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Hear me out… buy frozen fruits & vegetables. I know what you’re thinking… “fresh is so much better.” Well, it’s not “so much” better, but sure, fresh is always the best option and if you’re eating it plain then buy it fresh, but if you’re cooking it or adding it to a dish, go frozen. That being said, when you buy frozen, you’re getting the second healthiest option (better than store-canned), and it’s not going to go bad (for a long, long time). This is a great compromise to cook nutritious food, practically and cheaper. Frozen is just easier, which means you’re likely to eat more fruits and veggies over the year.
Nomad List is a pretty awesome tool if you’re just looking for a bunch of information about a city you’re considering visiting. It’s helpful to compare cities and get realistic expectations about what it’s like to visit other countries.
We recently downsized… again. As we organized the remaining things that we plan to keep, but don’t use every day, we sorted the items into tubs. Instead of writing the contents on the outside of the tub, we numbered the tubs and saved a note in our phones with the number of each tub and the contents inside said tub. Now we can add to or remove things from each tub and just update the note instead of having to make a new label each time. You can see what it looks like here.
I’ve read a lot of Christian books that say basically the same thing, but every once in a while I come across a book that is truly different. For Christians and non-Christians, the book Speaking of Jesus: The Art of Not-Evangelism by Carl Medearis is a solid read. Carl has had a lot of experience working with Christians and Muslims in the Middle East – mostly in Lebanon. His work toward reconciliation in that area is beautiful. And no, this is not a Universalist book. I highly recommend checking it out to open your mind and perspective a little bit more. That’s what it did for me.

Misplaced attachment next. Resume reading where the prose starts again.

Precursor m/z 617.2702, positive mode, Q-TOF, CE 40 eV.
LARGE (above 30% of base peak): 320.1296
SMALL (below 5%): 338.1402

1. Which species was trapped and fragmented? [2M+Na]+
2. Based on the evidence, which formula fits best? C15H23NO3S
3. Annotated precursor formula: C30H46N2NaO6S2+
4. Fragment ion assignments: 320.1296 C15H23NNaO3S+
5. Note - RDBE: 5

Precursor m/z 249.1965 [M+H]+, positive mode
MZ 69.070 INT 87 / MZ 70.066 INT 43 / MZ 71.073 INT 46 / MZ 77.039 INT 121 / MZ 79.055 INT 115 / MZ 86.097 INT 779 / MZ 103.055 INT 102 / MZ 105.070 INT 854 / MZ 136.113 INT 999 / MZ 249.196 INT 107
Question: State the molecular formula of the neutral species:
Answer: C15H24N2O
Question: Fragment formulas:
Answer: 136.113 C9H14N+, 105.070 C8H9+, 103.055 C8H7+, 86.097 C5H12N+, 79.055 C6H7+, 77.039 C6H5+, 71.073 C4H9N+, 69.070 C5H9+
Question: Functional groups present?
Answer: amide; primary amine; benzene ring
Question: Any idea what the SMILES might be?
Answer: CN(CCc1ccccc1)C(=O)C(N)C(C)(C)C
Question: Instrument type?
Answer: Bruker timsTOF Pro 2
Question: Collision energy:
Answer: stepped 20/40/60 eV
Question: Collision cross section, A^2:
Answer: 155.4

Sorry, this one is a little long. We’ve talked about credit; now a brief word about discussing credit cards with your kids. Credit card rewards are great, and I love and use them as much as anyone, but it’s more often the case that credit cards will ruin your life. Statistically speaking. They’re more than capable of doing so, and we all know at least one person, if not many, who has proven that. With the average credit utilization ratio hovering around 30%, credit cards are posing a huge risk to families across the country. While it’s been falsely believed that a 30% ratio is where you want to be, it’s actually the maximum ratio credit bureaus want to see, and many people are crossing the line. When it comes to rewards, 3 in 10 credit card users never end up redeeming them anyway, according to a 2017 Bankrate study. There are plenty of simple and obvious facts kids should learn about credit cards in the classroom, but the most important thing is that they understand the potential dangers. Credit card companies are now required by law to show you how long it will take to pay off the card if you pay the minimum payment. That’s how you know it’s got pretty bad. We’ll talk more about rewards later on. They can be beneficial, but understanding the dangers of credit cards is step 1, and then later on, they can look for the benefits and rewards.
A little airline research goes a long way when you’re planning a trip on a budget. Getting out of the US is the expensive part. Look into airlines within the country you’re traveling to. If you’re headed to the Pacific, airlines like Kiwi, ANA, and JAL often have a few flights from the States. On the other side of the world, there are affordable European airlines. Once you’re in Europe, flights are dirt cheap with airlines like RyanAir, EZ Jet, and Wizz, but travel light, because most of the budget airlines charge for checked bags. You may not need a checked bag. This is a video I did on light travel with a large family. We only take a single checked bag for all 7 of us; not one each… one. Pack light and you won’t have to worry about extra baggage fees.
“Rejoice in hope, be patient in tribulation, be constant in prayer.”
Is there something you’re in the process of researching and learning how to do? Is it time to take action? You can learn along the way, but experience is the best teacher.